After a particularly devastating period of treatment, during which Jonathan was unable to work, he and his family were lifted up by neighbors and friends who saw a family in crisis and acted to help. Jonathan was blessed with these connections, but many families with children who have hemophilia are not.
When he recovered, Jonathan devoted himself to creating Hope Charities, a Baton Rouge based nonprofit that helps young people living with hemophilia and their families by providing financial, emotional and practical support.
With a background as a financial advisor, Jonathan uses his professional and personal expertise to direct families to assistance and resources. He is recognized as an advocate for other families—testifying before the Louisiana legislature and other bodies to bring greater awareness to the cause.
Jonathan is now the full-time CEO of Hope Charities, and he continues to build a network of supporters to lift up families in need and give them hope in the face of a challenging chronic illness.
Anselmo Rodriguez manages Blue Cross and Blue Shield of Louisiana’s supply chain programs, helping make purchasing decisions for the 1.5 million-member company. He is known throughout the organization for his professional accomplishments, work ethic, enthusiasm, kindness and love of making others laugh.
His coworkers also know Anselmo for being a tireless advocate for many charitable causes within the workplace, but none more passionately than the Rotary Club’s CHOICES program, a volunteer-led school retention program designed to improve Louisiana’s 70% high school graduation rate.
CHOICES connects eighth graders with credible leaders from the working world, who mentor them and speak frankly about the impact of financial, health and educational decisions on the rest of their lives. Business and community volunteers like Anselmo take students through real-world exercises on time and money management and goal-setting. Controlled studies show CHOICES improves attendance and graduation rates and motivates students to put more time and effort into their grades.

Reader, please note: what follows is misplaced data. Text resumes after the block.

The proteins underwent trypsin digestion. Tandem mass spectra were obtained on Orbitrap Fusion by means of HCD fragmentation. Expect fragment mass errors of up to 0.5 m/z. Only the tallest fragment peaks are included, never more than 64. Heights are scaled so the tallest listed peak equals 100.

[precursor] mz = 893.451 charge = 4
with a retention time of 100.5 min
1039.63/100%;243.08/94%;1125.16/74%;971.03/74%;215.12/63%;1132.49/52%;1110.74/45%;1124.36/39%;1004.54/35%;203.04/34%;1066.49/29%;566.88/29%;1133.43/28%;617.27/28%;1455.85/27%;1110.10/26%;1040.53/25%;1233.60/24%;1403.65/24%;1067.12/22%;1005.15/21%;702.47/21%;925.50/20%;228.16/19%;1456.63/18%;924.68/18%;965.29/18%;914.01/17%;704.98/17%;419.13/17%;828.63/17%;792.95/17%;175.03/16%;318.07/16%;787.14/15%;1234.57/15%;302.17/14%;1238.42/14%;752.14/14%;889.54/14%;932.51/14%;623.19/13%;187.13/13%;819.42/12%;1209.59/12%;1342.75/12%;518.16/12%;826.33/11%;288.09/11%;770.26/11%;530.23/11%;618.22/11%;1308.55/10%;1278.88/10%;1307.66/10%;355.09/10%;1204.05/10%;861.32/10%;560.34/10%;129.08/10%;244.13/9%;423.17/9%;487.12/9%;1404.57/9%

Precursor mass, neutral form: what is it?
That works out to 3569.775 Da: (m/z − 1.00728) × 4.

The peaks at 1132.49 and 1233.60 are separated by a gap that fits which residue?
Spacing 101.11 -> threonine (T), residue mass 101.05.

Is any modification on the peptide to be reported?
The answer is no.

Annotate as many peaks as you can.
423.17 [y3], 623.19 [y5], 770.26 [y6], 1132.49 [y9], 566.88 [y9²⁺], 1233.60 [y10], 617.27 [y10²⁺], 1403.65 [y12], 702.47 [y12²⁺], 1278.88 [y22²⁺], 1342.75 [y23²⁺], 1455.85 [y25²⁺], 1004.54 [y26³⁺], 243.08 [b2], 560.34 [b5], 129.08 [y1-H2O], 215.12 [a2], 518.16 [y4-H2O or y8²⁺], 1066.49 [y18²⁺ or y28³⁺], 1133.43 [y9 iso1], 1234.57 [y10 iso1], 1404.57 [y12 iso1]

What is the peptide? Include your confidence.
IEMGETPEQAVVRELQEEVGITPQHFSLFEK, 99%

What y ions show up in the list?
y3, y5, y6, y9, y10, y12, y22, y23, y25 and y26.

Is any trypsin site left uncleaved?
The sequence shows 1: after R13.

Anselmo has recruited other Blue Cross employees to make presentations, has overseen their training and continues to motivate others to participate. Together, Anselmo and other volunteers have presented to more than 23,000 students in Louisiana middle schools. Nationwide, volunteers have delivered CHOICES programs to more than 5 million teens.
Peggy Kirby describes herself as a nurse by trade and a foster parent by choice. Having a deep love for children, she knew she wanted to get involved in a meaningful way with caring for children in crisis.
So Peggy and her husband Wayne opened their home as foster parents. Over the next 30 years, they cared for more than 100 teenage girls, with a lifelong commitment that runs deep. Peggy developed a scholarship program for foster children and helped shepherd the foster care bill of rights in 2006. She even added an extra bedroom to their home for girls who are transitioning from the foster system into independence.